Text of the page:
The 12th Malaysia Plan – Prime Minister and former Prime Ministers
While the Prime Minister, Ismail Sabri was stonily reading from the tele-prompter his 12th Malaysia Plan speech to launch the 12th Malaysia Plan in Parliament yesterday, I cannot but look at two former Prime Ministers, one who had presented two five-year Malaysia Plans in Parliament and one who must have thought he should be at the lectern delivering the 12th Malaysia Plan speech if not for the sabotage by his erstwhile political comrades just over a month ago.
They were seated on the same row, although one place apart – but they had no contact or interaction with each other and for both, the other former Prime Minister could be as far away as in a foreign land.
The former Prime Minister who had presented five five-year Malaysia Plans in Parliament from 1981-2001 was absent or it would be most interesting to speculate what was going through his mind during Ismail’s speech.
There was another Member of Parliament who should be presenting the 12th Malaysia Plan if not for the Sheraton Move conspiracy in February 2020 which negatived the mandate by the electorate in the 14th General Election on May 9, 2018 and ushered Malaysia into an era of illegitimate and backdoor governments, using all sorts of tricks and stratagems to keep such a government alive – including the declaration of an unconstitutional emergency.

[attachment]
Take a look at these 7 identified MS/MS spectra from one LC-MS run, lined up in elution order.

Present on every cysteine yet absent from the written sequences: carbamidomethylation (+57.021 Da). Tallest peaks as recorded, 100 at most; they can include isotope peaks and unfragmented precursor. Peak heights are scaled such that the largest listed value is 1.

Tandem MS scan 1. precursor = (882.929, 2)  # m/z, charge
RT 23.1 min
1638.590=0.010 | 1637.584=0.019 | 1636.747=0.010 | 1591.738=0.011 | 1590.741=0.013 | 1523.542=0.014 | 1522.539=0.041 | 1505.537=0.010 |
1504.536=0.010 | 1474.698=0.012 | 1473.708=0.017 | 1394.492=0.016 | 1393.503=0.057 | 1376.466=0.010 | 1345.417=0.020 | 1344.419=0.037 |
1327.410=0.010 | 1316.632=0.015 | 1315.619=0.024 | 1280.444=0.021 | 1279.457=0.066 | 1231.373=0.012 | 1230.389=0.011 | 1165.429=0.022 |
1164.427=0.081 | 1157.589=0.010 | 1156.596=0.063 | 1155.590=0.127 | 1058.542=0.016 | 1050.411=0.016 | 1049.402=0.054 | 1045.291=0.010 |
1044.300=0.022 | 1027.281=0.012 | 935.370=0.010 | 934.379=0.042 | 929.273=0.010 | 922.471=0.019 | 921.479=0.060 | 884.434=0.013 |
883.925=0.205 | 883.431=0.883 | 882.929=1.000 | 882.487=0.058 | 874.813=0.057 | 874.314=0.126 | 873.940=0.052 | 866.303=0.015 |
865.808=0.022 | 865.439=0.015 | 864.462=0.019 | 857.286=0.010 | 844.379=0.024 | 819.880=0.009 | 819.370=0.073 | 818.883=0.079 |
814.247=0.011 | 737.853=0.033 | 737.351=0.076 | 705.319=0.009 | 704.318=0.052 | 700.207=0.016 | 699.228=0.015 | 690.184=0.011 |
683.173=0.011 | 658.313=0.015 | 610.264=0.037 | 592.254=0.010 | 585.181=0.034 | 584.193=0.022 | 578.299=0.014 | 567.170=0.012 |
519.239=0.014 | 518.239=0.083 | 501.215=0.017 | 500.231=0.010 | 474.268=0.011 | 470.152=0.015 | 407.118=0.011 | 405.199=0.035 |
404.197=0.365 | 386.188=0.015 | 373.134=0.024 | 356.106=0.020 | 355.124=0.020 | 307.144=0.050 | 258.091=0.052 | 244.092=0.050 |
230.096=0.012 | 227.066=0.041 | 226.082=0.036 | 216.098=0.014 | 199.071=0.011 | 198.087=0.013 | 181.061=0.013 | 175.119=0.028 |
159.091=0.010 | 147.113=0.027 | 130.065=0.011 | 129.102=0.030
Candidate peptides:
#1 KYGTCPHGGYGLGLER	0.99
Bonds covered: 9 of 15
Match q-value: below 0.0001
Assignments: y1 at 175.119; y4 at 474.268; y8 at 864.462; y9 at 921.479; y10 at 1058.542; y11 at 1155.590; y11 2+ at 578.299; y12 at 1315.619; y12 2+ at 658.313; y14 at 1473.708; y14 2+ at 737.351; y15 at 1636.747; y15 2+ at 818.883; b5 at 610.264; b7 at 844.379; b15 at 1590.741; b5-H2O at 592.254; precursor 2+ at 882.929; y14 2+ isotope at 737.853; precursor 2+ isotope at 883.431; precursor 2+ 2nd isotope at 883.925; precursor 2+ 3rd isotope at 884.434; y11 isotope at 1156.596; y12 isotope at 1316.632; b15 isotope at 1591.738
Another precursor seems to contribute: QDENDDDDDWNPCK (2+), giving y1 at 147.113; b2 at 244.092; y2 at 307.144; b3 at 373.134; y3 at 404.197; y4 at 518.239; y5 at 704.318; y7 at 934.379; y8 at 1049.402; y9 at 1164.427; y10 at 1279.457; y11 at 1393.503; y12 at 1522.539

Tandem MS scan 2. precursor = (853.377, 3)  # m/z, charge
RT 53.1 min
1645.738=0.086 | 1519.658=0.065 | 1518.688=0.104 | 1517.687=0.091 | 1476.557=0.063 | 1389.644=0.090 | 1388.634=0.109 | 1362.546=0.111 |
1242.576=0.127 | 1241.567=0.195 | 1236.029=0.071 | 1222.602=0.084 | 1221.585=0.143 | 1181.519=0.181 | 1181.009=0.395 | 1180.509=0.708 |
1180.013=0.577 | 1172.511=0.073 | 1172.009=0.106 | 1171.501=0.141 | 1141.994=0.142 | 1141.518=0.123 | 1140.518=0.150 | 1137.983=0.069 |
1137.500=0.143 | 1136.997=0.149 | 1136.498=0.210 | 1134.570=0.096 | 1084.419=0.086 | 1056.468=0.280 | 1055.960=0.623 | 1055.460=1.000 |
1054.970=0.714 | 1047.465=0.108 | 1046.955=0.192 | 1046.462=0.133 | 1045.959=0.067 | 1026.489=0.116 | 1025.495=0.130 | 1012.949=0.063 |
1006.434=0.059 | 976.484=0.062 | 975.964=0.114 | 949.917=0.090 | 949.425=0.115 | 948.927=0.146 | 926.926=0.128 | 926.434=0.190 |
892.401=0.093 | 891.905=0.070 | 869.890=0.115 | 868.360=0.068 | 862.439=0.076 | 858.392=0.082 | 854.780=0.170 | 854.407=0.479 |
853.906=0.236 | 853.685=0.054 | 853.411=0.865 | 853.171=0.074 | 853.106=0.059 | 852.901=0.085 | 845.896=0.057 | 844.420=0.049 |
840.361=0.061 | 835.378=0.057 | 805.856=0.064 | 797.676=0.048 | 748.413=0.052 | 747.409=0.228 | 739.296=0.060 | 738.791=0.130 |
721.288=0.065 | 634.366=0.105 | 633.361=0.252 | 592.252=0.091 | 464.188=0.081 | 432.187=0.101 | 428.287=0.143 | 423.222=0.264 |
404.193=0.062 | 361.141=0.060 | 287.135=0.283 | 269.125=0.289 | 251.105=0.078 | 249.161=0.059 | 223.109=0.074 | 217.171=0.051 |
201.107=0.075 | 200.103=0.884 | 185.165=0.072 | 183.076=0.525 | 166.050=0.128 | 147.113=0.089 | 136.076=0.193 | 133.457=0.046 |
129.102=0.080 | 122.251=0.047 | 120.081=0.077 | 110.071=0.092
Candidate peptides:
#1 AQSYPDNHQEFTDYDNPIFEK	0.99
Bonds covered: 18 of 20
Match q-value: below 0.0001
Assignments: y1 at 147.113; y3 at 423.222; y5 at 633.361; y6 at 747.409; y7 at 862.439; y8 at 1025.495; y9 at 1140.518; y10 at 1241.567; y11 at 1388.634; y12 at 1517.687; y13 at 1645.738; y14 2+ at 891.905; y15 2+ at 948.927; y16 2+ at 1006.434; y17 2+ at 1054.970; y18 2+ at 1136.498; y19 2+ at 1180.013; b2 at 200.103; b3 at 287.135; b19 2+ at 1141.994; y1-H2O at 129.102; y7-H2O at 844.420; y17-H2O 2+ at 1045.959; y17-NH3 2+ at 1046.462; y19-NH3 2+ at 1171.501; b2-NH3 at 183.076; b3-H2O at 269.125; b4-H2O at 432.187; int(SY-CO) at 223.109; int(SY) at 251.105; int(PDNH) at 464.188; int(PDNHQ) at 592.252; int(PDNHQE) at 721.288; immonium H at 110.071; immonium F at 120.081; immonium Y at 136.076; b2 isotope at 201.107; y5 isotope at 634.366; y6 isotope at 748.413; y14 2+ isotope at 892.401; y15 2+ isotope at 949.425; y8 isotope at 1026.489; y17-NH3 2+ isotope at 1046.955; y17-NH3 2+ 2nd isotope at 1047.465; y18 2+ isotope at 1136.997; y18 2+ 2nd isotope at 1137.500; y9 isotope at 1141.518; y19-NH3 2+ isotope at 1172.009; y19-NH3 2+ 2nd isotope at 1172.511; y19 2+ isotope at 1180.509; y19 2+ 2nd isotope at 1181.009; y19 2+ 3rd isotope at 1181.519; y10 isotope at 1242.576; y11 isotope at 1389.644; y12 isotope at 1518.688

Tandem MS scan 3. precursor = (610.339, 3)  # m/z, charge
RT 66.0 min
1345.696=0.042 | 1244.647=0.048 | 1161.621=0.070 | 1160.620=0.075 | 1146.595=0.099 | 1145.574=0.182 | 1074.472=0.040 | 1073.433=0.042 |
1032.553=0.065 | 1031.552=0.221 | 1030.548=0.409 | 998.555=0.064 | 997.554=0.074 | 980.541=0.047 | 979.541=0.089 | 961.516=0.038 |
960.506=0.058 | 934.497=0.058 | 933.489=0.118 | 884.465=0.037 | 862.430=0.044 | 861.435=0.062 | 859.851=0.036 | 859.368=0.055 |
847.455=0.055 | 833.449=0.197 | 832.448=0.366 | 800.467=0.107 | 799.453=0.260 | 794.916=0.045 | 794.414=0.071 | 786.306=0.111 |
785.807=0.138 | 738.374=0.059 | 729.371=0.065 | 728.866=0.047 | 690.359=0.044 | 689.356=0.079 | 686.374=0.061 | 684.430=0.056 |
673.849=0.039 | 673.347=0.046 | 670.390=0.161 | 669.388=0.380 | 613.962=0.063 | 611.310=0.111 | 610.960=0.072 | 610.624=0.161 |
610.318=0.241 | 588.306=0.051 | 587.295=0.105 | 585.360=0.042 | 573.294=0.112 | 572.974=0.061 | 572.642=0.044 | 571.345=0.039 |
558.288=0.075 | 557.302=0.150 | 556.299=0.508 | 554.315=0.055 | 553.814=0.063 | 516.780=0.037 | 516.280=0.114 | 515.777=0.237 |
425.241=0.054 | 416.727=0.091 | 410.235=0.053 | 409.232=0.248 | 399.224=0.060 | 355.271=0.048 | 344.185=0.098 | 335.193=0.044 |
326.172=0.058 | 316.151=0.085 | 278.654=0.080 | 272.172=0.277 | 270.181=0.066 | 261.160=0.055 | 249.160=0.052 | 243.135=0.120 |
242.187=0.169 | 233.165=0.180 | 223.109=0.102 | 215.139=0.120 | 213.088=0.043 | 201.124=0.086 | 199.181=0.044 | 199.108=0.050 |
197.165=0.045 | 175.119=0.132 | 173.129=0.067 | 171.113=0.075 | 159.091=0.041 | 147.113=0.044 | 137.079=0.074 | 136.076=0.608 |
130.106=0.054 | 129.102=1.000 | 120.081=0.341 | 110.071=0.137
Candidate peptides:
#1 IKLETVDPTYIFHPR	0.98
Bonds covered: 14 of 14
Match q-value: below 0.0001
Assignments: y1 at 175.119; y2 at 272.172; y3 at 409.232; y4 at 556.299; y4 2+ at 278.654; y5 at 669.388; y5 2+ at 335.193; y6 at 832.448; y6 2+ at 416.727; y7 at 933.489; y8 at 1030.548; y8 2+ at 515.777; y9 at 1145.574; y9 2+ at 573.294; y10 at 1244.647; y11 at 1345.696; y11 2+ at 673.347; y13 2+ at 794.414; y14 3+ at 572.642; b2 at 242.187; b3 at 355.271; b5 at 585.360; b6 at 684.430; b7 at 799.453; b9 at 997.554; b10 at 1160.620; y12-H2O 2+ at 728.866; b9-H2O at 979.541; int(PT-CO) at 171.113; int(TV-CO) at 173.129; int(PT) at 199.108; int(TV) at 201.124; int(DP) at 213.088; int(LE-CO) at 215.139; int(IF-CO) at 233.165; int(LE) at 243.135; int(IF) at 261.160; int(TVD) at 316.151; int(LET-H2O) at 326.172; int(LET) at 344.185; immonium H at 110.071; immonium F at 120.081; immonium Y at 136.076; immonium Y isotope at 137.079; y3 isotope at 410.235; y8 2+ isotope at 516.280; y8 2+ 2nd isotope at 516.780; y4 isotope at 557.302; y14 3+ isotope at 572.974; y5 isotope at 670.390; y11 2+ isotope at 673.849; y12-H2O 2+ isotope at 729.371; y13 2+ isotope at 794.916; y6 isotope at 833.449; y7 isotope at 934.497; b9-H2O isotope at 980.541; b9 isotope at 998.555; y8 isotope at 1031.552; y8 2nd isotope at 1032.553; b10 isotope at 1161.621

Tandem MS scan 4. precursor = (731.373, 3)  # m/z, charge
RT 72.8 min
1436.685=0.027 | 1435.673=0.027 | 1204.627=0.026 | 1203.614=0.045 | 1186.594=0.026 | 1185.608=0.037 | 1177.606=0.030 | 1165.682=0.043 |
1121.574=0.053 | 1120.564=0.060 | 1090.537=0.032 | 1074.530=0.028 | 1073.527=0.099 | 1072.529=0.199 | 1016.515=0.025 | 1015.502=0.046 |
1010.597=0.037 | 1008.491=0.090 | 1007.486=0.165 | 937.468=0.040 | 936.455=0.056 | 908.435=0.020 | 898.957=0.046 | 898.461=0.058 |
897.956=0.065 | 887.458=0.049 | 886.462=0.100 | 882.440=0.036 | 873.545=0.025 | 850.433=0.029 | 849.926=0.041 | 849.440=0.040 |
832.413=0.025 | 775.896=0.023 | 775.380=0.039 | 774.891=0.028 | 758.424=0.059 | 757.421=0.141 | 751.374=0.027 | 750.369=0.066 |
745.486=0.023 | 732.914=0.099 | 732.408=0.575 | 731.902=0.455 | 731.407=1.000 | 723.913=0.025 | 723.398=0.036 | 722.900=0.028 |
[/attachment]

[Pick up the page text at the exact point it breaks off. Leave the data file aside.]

Would his chance to be Prime Minister come in the 15th General Election, whether in 2022 or 2023?
Be that as it may, Malaysia is in a new political landscape as a result of confidence-supply-reform (CFR) Memorandum of Understanding (MOU) signed by the Prime Minister, Ismail Sabri and Pakatan Harapan leaders, Anwar Ibrahim, Lim Guan Eng, Mohamad Sabu and Wilfred Madius Tangau on 10th September 2021 so that all Members of Parliament can single-mindedly focus on winning the war against the Covid-19 pandemic which had caused over two million Covid-19 cases and over 25,000 deaths, and reset institutional and parliamentary reforms to pave the way for economic, social and national recovery.
Malaysia faces a new challenge with the launch of the 12th Malaysia Plan yesterday.
Can Malaysia rise like a phoenix to triumph over the setbacks and disasters of the past or will it end up as a kleptocracy, kakistocracy and a failed state as forewarned by the Covid-19 pandemic where Malaysia ended in the past year as one of worst-performing nations in the world?